The Water Project: Mukuku Community -  Training Participants
The Water Project: Mukuku Community -  At The Scoop Hole
The Water Project: Mukuku Community -  Carrying Water Home
The Water Project: Mukuku Community -  Chickens
The Water Project: Mukuku Community -  Clothesline
The Water Project: Mukuku Community -  Collcting Water
The Water Project: Mukuku Community -  Compound
The Water Project: Mukuku Community -  Cook Stove
The Water Project: Mukuku Community -  Dish Drying Rack And Chicken Coop
The Water Project: Mukuku Community -  Family At Home
The Water Project: Mukuku Community -  Hoisting Water
The Water Project: Mukuku Community -  Kitchen
The Water Project: Mukuku Community -  Kyalo Ndeto
The Water Project: Mukuku Community -  Latrine
The Water Project: Mukuku Community -  Maize Drying
The Water Project: Mukuku Community -  Preparing For Sand Dam
The Water Project: Mukuku Community -  Returning Home With Water Jug
The Water Project: Mukuku Community -  Self Help Group Members
The Water Project: Mukuku Community -  The Scoop Hole
The Water Project: Mukuku Community -  Ruth Kiluva
The Water Project: Mukuku Community -  Water Storage Container

Project Status



Project Type:  Sand Dam

Regional Program: Southeastern Kenya WaSH Program

Impact: 500 Served

Project Phase:  In Service - Feb 2020

Functionality Status:  Functional

Project Features


Click icons to learn about each feature.



The more than 1,300 people in Mukuku Community depend on open river scoop holes found along Thwake River to meet their daily water needs.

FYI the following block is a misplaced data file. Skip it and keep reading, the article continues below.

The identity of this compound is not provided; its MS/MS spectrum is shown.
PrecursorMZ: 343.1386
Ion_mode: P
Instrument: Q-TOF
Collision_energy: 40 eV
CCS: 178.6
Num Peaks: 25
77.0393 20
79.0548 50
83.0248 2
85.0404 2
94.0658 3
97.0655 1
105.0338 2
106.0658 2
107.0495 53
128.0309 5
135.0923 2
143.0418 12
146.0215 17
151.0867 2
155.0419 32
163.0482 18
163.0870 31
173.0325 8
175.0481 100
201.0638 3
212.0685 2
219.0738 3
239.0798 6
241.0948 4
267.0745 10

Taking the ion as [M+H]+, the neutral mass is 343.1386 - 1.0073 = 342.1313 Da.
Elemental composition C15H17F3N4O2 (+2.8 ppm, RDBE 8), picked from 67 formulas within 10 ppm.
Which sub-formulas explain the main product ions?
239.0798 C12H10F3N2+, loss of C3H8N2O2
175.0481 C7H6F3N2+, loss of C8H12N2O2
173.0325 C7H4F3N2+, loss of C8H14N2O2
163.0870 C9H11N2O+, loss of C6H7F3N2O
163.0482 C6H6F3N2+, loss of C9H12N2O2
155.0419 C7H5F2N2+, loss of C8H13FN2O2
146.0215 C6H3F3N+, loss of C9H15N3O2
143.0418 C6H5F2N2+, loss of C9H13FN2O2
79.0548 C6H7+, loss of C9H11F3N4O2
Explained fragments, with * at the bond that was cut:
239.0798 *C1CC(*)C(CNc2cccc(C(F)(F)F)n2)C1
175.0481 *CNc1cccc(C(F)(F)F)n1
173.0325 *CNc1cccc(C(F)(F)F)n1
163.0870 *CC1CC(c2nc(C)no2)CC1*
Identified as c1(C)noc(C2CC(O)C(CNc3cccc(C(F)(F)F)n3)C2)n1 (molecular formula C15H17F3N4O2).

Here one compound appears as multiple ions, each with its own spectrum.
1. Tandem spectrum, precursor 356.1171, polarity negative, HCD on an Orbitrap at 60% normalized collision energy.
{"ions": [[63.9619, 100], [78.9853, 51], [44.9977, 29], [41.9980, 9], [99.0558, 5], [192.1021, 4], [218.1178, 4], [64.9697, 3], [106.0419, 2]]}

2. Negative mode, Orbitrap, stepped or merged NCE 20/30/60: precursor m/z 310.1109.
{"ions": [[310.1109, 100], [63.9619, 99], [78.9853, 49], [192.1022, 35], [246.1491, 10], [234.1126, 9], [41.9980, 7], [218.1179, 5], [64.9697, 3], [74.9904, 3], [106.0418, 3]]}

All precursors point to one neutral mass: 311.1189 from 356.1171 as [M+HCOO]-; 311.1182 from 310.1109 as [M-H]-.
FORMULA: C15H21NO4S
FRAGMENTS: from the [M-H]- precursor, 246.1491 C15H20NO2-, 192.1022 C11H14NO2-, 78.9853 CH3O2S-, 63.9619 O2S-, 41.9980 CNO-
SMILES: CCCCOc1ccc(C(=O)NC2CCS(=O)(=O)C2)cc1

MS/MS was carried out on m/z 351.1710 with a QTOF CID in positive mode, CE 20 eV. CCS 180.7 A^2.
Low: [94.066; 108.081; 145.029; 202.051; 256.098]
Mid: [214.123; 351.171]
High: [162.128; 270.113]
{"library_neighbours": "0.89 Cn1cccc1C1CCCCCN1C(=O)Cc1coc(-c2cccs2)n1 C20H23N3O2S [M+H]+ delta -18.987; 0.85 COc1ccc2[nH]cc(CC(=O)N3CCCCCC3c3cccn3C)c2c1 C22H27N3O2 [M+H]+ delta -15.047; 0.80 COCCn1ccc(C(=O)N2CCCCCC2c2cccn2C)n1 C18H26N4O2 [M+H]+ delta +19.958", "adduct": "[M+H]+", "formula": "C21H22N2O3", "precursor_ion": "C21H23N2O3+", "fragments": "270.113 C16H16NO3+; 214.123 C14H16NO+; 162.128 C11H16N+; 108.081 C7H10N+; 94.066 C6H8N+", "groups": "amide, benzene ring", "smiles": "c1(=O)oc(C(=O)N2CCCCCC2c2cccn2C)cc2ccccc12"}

Available water is from open river scoop holes which expose the community members to potential health dangers. Since these sources are left open, livestock and other wild animals come to sate their thirst as well.

“Our community suffers from a lack of a reliable clean water source. We are always forced to fetch water from insecure sources which expose us to potential health risks because the water is open to many possible contaminants,” said Kyalo Ndeto.

Many community members are required to cover long distances to and from the water source, which makes the hunt for water a tedious affair for women and children who are the ones naturally involved in the activity. Further, queues at the river channel and the long waiting time devastates those involved in the process.

“It takes more time – thus depriving people of valuable time which could be utilized in development-oriented activities,” said Mr. Ndeto.

Mukuku Community is found in a silent rural setting with a relatively flat terrain which favors motorcycle transport and use of bicycles. The area is characterized by a low vegetation cover made up of indigenous tree species.

The majority of the people living in this area practice small-scale agriculture for family upkeep and sale of surplus. Locals grow maize, peas, and green grams, and have recently started growing fruit trees such as mangoes and oranges. Their close proximity to Thwake River has led to a good number of community members engaging in irrigation farming at times of the year when water is available there.

What we can do:

Our main entry point is the Mukuku Self-Help Group, which is comprised of 69 farming households that are working together to address water and food scarcity in their region. These members will be our hands and feet in both constructing water projects and spreading the message of good hygiene and sanitation to everyone.

Sand Dam

After the community picked the spot, our technical team went in and proved the viability by finding a good foundation of bedrock. Now, our engineers are busy drawing up the blueprints. We estimate the dam will be 55 meters long and 5.2 meters high.